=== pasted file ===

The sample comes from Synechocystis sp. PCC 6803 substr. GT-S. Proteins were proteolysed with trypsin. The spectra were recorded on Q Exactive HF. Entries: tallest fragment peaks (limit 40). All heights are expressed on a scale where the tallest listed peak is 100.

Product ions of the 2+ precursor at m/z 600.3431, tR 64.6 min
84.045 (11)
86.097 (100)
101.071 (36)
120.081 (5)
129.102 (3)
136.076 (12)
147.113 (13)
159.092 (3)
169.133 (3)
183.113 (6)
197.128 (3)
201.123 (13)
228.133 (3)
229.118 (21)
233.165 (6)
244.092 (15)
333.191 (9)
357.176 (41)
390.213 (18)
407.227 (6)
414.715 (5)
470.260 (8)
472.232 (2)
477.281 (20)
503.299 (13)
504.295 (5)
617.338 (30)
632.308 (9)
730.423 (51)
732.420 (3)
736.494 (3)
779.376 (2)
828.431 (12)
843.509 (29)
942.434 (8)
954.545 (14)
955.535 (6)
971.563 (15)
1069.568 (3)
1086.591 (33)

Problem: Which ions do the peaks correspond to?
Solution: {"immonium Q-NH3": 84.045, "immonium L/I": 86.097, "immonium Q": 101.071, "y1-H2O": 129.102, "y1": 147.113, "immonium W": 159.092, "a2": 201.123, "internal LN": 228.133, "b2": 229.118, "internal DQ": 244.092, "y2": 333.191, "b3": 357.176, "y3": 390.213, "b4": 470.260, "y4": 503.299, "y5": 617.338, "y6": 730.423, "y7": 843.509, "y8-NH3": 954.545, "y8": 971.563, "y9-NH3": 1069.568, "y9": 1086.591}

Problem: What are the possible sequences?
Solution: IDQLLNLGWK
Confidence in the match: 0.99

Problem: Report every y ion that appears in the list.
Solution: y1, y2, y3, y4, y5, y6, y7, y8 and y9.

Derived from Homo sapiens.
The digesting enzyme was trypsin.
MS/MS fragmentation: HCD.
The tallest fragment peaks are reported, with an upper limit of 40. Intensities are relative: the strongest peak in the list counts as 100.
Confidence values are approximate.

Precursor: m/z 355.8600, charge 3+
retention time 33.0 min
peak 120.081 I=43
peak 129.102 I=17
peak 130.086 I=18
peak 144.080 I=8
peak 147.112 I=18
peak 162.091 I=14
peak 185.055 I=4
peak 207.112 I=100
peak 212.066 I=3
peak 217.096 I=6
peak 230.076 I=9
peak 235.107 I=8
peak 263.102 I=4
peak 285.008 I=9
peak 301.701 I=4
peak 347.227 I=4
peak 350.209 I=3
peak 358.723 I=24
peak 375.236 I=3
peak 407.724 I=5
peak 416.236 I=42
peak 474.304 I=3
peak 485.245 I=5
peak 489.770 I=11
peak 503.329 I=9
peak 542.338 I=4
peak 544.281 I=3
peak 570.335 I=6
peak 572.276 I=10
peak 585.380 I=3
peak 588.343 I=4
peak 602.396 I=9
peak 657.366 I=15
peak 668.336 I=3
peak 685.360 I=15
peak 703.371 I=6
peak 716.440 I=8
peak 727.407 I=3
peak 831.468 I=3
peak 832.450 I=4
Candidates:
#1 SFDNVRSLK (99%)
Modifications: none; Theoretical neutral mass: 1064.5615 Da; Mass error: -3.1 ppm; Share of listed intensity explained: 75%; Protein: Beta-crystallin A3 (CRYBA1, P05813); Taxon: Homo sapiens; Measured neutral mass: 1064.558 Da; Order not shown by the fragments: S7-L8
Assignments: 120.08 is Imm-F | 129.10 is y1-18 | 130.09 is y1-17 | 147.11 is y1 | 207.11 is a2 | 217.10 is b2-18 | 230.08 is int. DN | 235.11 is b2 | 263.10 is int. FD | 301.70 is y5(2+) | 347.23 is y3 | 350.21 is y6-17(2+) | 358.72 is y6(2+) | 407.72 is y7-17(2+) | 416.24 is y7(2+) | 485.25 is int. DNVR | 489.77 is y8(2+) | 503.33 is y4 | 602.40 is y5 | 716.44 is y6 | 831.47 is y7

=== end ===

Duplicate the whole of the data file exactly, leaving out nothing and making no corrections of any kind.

The sample comes from Synechocystis sp. PCC 6803 substr. GT-S. Proteins were proteolysed with trypsin. The spectra were recorded on Q Exactive HF. Entries: tallest fragment peaks (limit 40). All heights are expressed on a scale where the tallest listed peak is 100.

Product ions of the 2+ precursor at m/z 600.3431, tR 64.6 min
84.045 (11)
86.097 (100)
101.071 (36)
120.081 (5)
129.102 (3)
136.076 (12)
147.113 (13)
159.092 (3)
169.133 (3)
183.113 (6)
197.128 (3)
201.123 (13)
228.133 (3)
229.118 (21)
233.165 (6)
244.092 (15)
333.191 (9)
357.176 (41)
390.213 (18)
407.227 (6)
414.715 (5)
470.260 (8)
472.232 (2)
477.281 (20)
503.299 (13)
504.295 (5)
617.338 (30)
632.308 (9)
730.423 (51)
732.420 (3)
736.494 (3)
779.376 (2)
828.431 (12)
843.509 (29)
942.434 (8)
954.545 (14)
955.535 (6)
971.563 (15)
1069.568 (3)
1086.591 (33)

Problem: Which ions do the peaks correspond to?
Solution: {"immonium Q-NH3": 84.045, "immonium L/I": 86.097, "immonium Q": 101.071, "y1-H2O": 129.102, "y1": 147.113, "immonium W": 159.092, "a2": 201.123, "internal LN": 228.133, "b2": 229.118, "internal DQ": 244.092, "y2": 333.191, "b3": 357.176, "y3": 390.213, "b4": 470.260, "y4": 503.299, "y5": 617.338, "y6": 730.423, "y7": 843.509, "y8-NH3": 954.545, "y8": 971.563, "y9-NH3": 1069.568, "y9": 1086.591}

Problem: What are the possible sequences?
Solution: IDQLLNLGWK
Confidence in the match: 0.99

Problem: Report every y ion that appears in the list.
Solution: y1, y2, y3, y4, y5, y6, y7, y8 and y9.

Derived from Homo sapiens.
The digesting enzyme was trypsin.
MS/MS fragmentation: HCD.
The tallest fragment peaks are reported, with an upper limit of 40. Intensities are relative: the strongest peak in the list counts as 100.
Confidence values are approximate.

Precursor: m/z 355.8600, charge 3+
retention time 33.0 min
peak 120.081 I=43
peak 129.102 I=17
peak 130.086 I=18
peak 144.080 I=8
peak 147.112 I=18
peak 162.091 I=14
peak 185.055 I=4
peak 207.112 I=100
peak 212.066 I=3
peak 217.096 I=6
peak 230.076 I=9
peak 235.107 I=8
peak 263.102 I=4
peak 285.008 I=9
peak 301.701 I=4
peak 347.227 I=4
peak 350.209 I=3
peak 358.723 I=24
peak 375.236 I=3
peak 407.724 I=5
peak 416.236 I=42
peak 474.304 I=3
peak 485.245 I=5
peak 489.770 I=11
peak 503.329 I=9
peak 542.338 I=4
peak 544.281 I=3
peak 570.335 I=6
peak 572.276 I=10
peak 585.380 I=3
peak 588.343 I=4
peak 602.396 I=9
peak 657.366 I=15
peak 668.336 I=3
peak 685.360 I=15
peak 703.371 I=6
peak 716.440 I=8
peak 727.407 I=3
peak 831.468 I=3
peak 832.450 I=4
Candidates:
#1 SFDNVRSLK (99%)
Modifications: none; Theoretical neutral mass: 1064.5615 Da; Mass error: -3.1 ppm; Share of listed intensity explained: 75%; Protein: Beta-crystallin A3 (CRYBA1, P05813); Taxon: Homo sapiens; Measured neutral mass: 1064.558 Da; Order not shown by the fragments: S7-L8
Assignments: 120.08 is Imm-F | 129.10 is y1-18 | 130.09 is y1-17 | 147.11 is y1 | 207.11 is a2 | 217.10 is b2-18 | 230.08 is int. DN | 235.11 is b2 | 263.10 is int. FD | 301.70 is y5(2+) | 347.23 is y3 | 350.21 is y6-17(2+) | 358.72 is y6(2+) | 407.72 is y7-17(2+) | 416.24 is y7(2+) | 485.25 is int. DNVR | 489.77 is y8(2+) | 503.33 is y4 | 602.40 is y5 | 716.44 is y6 | 831.47 is y7